Scientists know a lot about BRCA1 and BRCA2, so we know how to take care of people who have mutations in these genes. Experts in cancer genetics have created guidelines on what screening and management steps to take for people with BRCA1 and BRCA2 mutations. We often recommend increased screening, such as more frequent mammograms and breast MRIs to try to catch breast cancer early when it is most treatable. Sometimes, prophylactic surgeries are available for those who are interested, such as removing the breasts or ovaries before cancer develops.
Other genes are known to be associated with breast and ovarian cancer. However, these other genes may not increase the risk of cancer as much, or scientists may not know as much about them yet. Genetics is a growing field, so we are still learning a lot about cancer genes every day. For these moderate-risk genes or newly identified genes, we determine screening and management recommendations for each patient on a case-by-case basis.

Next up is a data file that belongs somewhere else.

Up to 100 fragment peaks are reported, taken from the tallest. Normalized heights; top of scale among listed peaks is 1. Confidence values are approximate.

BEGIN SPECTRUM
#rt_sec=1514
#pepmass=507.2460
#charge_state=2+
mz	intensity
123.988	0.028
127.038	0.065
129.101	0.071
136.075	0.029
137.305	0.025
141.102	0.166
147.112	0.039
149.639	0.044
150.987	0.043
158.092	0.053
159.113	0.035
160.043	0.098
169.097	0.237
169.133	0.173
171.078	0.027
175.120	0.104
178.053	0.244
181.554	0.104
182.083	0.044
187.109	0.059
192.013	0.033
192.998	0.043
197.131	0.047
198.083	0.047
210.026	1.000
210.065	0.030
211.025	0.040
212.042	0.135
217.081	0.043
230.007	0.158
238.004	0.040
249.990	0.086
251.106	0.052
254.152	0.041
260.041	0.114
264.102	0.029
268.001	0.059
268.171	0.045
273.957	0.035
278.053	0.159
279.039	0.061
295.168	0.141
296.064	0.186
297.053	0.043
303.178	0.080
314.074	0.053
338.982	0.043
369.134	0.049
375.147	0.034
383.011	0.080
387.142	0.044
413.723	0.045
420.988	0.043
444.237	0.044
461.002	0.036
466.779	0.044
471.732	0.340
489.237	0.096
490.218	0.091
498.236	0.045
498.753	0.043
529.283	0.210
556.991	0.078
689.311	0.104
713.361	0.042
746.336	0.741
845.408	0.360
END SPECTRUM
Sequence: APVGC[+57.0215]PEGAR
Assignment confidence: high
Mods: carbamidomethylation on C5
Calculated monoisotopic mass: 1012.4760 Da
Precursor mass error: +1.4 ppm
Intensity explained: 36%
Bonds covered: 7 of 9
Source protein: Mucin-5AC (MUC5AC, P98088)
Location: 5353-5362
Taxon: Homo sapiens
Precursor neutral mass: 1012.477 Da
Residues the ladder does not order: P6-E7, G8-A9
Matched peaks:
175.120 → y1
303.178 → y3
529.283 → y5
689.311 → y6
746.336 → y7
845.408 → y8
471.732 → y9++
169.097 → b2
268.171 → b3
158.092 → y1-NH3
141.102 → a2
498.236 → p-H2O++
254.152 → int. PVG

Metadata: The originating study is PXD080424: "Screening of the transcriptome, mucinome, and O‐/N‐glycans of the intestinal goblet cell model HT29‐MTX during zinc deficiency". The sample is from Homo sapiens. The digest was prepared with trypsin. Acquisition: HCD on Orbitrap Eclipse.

Colon cancer is also quite common in the general population, as about 1 in 21 men and 1 in 23 women will develop colon cancer in their lifetimes. However, we do know that mutations in certain genes increase the chance of a person developing colon cancer along with other cancers.
Mutations in one of five mismatch repair genes are known to cause Lynch syndrome (otherwise known as Hereditary Nonpolyposis Colorectal Cancer, or HNPCC). Lynch syndrome is associated with less than 10 colon polyps. These polyps are typically not cancerous, but they can turn into cancer if they are not removed. People with Lynch syndrome have about a 70% chance of developing colon cancer if they do not get their polyps removed. Lynch syndrome is also associated with an increased chance of developing uterine cancer (also known as endometrial cancer), ovarian cancer, other GI cancers, and possibly some other cancers. Guidelines recommend more frequent colonoscopies to identify and remove colon polyps for those with Lynch syndrome. Similarly, prophylactic surgeries to remove the uterus and ovaries before cancer develops are available options to those who are interested.